The sense of risk may also be the same cause for not talking if you face a room full of strangers, you want to go up to someone and speak. But in your mind the want to make a great first impression seems incredibly difficult. So you say nothing or nothing comes up.

This is hugely exacerbated if you have social anxiety disorder. Which at times feels like a prison exclusive to you, however, social anxiety is the third most common mental health issue, behind alcoholism and depression.[2] So, in a room full of people, its perfectly possible that many people are having, the same difficulties talking to strangers, but may have coping mechanisms, or social skills built out of tremendous strain.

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You know, and I know that overcoming this is very important for personal development. Talking to strangers is ultimately something you will have to do daily. Finding it difficult, or even impossible has, I think held me back immeasurably, perhaps you know this too?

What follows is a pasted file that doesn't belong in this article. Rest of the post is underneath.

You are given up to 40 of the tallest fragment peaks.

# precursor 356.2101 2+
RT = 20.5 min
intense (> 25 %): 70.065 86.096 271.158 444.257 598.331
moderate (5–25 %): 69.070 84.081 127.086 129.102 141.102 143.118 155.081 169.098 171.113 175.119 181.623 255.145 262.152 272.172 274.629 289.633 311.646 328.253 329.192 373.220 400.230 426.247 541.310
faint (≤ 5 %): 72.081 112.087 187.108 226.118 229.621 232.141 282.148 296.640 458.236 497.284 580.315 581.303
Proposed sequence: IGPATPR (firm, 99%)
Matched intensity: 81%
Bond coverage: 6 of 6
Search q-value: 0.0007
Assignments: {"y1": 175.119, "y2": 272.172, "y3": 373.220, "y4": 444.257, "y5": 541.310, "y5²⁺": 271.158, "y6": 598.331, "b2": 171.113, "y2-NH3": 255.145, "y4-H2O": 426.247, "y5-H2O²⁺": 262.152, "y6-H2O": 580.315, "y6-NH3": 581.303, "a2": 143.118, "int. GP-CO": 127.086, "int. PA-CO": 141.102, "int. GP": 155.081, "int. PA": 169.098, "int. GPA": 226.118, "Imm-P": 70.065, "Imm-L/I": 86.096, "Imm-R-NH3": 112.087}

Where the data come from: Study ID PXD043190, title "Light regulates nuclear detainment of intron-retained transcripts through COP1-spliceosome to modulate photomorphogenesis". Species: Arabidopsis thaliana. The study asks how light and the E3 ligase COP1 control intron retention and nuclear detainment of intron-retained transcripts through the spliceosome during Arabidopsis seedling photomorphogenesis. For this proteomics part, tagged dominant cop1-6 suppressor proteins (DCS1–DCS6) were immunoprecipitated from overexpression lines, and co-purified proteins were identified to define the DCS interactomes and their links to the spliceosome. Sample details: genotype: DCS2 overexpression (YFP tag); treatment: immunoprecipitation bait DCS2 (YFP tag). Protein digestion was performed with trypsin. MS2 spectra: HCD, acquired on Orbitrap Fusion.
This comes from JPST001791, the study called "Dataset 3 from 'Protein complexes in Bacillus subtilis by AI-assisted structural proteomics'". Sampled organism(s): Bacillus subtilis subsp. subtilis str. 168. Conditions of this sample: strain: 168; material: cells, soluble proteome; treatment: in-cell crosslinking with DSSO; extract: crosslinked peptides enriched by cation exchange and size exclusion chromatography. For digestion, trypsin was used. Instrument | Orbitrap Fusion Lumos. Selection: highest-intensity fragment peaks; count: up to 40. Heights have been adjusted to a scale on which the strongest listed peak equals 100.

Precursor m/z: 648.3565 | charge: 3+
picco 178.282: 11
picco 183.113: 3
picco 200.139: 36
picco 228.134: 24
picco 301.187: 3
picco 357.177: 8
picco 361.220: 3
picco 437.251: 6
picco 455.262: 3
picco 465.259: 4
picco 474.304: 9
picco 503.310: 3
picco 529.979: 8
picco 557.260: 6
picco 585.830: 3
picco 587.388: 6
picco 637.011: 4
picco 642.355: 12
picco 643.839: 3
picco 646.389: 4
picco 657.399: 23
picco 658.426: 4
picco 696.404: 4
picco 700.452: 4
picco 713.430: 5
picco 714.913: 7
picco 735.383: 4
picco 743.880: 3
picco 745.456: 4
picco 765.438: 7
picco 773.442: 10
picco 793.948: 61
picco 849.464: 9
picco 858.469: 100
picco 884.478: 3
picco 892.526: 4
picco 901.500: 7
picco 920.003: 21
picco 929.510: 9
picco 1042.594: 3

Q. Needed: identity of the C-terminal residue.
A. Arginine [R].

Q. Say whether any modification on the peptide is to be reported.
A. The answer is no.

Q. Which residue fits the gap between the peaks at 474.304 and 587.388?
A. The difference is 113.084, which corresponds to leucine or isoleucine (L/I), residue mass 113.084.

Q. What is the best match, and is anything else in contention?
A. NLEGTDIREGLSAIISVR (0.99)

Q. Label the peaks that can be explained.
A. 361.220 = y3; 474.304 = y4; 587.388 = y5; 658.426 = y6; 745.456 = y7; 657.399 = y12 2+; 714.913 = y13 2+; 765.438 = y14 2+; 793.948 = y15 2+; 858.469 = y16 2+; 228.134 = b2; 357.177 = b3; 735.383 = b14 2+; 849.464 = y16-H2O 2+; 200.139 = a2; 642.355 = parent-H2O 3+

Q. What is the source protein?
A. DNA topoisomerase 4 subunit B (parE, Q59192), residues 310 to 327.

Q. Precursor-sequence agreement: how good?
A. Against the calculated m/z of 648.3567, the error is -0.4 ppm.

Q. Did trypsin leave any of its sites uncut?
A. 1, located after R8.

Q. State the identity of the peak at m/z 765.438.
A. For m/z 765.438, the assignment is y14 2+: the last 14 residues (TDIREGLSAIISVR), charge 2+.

How can I overcome the social anxiety?

Despite the way it feels, these problems and difficulties are extremely common. Many people privately go through these hardships. Some have overcome them completely, or have just developed more social and communication skills than they used to have. But its important to know that any difficulties you have can be overcome.

Personally, I found that silly small talk was a fine way to break down the barriers, I felt no need to worry about impressing them. You are for them to know as much as they are for you to know… if that make sense.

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There are hundreds of other ways.